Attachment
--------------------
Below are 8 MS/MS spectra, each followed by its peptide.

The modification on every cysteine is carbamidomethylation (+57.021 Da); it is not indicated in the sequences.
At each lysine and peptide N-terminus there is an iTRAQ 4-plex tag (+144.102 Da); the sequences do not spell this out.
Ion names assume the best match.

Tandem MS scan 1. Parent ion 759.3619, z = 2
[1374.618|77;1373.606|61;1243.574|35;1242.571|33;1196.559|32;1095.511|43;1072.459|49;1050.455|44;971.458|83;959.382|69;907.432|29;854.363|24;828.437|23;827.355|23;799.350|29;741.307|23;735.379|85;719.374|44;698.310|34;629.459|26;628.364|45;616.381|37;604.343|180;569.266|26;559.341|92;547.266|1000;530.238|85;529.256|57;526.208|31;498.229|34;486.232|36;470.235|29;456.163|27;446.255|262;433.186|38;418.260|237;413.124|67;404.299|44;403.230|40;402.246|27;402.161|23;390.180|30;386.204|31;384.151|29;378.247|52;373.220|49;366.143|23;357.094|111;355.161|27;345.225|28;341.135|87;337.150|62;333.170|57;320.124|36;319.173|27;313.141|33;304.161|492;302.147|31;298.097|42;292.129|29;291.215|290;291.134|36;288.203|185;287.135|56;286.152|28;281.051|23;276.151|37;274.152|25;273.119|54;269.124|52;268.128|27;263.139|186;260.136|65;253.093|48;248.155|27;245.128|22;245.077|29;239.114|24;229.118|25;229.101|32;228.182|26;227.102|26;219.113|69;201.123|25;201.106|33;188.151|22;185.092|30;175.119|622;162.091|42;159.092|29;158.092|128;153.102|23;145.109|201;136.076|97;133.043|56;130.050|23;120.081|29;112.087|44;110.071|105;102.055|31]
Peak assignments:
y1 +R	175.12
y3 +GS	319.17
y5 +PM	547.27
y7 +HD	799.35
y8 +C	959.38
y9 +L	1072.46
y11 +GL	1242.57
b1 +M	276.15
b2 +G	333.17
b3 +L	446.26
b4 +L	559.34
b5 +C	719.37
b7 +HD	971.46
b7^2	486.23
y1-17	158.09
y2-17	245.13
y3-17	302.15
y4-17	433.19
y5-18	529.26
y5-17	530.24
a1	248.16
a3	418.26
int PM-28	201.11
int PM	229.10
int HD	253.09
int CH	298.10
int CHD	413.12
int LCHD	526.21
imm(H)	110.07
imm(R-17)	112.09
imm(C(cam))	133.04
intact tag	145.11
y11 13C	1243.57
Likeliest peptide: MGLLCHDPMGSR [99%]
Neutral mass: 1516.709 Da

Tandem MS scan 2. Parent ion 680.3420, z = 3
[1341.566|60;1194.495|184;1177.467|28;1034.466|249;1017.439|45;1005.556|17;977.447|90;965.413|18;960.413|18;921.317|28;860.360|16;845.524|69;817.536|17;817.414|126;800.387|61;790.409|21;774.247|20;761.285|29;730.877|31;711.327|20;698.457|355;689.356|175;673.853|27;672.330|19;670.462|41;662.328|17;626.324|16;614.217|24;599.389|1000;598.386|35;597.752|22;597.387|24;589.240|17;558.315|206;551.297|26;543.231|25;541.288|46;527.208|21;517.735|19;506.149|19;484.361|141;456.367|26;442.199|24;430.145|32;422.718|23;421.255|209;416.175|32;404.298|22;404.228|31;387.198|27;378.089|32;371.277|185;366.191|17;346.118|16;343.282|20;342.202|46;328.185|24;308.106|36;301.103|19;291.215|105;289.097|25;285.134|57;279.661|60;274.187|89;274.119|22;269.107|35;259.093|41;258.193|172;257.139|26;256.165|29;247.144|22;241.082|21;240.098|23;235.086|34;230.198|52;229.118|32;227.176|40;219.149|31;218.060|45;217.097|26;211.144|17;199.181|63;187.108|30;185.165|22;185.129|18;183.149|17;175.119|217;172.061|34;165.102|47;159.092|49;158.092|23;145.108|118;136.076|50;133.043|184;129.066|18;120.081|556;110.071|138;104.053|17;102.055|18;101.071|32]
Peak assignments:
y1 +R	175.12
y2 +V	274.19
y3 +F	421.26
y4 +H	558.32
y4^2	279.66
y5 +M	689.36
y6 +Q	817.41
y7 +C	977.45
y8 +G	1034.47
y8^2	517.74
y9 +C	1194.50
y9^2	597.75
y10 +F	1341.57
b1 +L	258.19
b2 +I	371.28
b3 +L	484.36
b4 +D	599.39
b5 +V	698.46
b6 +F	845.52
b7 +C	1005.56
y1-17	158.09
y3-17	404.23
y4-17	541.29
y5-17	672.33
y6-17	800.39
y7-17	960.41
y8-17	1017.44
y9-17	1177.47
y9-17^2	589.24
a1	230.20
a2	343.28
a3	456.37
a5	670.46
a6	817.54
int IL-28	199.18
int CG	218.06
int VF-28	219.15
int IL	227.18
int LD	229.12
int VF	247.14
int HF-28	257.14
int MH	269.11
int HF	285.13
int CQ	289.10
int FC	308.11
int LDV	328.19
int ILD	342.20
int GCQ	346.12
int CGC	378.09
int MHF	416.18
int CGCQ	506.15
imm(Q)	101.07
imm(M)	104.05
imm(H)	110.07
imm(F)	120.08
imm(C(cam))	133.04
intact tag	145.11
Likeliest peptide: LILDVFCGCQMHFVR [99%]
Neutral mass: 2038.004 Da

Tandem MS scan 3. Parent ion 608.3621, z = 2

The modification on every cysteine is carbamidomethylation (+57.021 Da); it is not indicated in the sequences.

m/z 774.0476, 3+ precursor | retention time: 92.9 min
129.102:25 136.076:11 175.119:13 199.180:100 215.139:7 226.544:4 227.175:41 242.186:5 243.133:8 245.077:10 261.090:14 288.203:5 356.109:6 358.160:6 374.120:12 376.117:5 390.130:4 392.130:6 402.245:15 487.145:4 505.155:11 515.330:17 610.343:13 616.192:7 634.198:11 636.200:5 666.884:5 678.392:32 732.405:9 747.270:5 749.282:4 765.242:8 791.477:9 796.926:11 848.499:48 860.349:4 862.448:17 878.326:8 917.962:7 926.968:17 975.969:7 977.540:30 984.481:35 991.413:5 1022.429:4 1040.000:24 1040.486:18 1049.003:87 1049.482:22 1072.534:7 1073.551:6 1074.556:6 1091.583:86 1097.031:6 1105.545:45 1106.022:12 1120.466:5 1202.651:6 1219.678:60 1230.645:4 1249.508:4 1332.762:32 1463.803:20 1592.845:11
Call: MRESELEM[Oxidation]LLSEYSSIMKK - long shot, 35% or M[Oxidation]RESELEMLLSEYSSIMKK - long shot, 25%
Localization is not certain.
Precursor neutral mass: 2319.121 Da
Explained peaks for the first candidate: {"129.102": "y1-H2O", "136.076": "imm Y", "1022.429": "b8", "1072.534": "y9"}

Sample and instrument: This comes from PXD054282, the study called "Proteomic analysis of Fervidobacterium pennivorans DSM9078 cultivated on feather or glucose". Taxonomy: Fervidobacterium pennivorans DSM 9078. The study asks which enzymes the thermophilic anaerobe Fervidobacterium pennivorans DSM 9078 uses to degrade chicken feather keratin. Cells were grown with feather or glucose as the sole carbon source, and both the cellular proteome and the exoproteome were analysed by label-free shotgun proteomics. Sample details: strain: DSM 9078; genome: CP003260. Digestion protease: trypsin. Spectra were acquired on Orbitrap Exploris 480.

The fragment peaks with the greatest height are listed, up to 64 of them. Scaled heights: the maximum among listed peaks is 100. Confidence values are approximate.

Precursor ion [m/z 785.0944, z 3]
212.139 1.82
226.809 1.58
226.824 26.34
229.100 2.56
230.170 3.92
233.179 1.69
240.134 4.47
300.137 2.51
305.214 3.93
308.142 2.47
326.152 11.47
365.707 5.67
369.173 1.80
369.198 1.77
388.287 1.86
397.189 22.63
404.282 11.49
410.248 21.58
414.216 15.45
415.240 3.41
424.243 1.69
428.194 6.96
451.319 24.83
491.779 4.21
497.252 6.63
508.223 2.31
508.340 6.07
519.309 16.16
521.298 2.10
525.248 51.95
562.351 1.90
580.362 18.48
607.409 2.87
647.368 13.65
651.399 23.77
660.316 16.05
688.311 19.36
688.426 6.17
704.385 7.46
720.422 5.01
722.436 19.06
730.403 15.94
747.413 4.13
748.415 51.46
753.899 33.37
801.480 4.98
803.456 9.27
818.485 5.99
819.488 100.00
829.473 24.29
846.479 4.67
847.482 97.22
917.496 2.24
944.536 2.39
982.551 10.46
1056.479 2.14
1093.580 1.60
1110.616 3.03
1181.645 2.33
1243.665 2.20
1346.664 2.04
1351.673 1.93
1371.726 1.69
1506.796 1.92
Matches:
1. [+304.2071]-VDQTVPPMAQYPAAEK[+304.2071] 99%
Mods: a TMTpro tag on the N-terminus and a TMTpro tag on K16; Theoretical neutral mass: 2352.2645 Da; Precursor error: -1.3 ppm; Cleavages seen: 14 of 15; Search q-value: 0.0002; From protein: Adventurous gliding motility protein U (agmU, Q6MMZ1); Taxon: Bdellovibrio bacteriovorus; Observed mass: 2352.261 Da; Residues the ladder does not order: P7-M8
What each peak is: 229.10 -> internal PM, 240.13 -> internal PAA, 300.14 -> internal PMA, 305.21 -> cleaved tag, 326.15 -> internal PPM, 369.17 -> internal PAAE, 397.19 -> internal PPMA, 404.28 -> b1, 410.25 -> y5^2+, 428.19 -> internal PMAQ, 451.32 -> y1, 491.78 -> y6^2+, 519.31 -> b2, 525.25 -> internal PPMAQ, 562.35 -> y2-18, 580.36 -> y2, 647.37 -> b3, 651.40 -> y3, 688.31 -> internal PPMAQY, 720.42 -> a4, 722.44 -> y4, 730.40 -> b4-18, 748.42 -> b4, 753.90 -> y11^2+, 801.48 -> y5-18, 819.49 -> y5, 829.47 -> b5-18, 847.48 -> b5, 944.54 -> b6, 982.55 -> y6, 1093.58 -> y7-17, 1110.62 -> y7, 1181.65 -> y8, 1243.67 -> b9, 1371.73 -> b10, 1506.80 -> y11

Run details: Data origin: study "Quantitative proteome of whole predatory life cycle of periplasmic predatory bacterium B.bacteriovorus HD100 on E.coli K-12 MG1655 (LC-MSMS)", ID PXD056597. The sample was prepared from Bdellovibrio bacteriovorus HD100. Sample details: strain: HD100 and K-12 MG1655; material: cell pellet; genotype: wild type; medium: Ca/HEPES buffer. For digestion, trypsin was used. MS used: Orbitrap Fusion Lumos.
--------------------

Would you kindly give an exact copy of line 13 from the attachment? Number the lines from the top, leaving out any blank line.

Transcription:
y9 +L	1072.46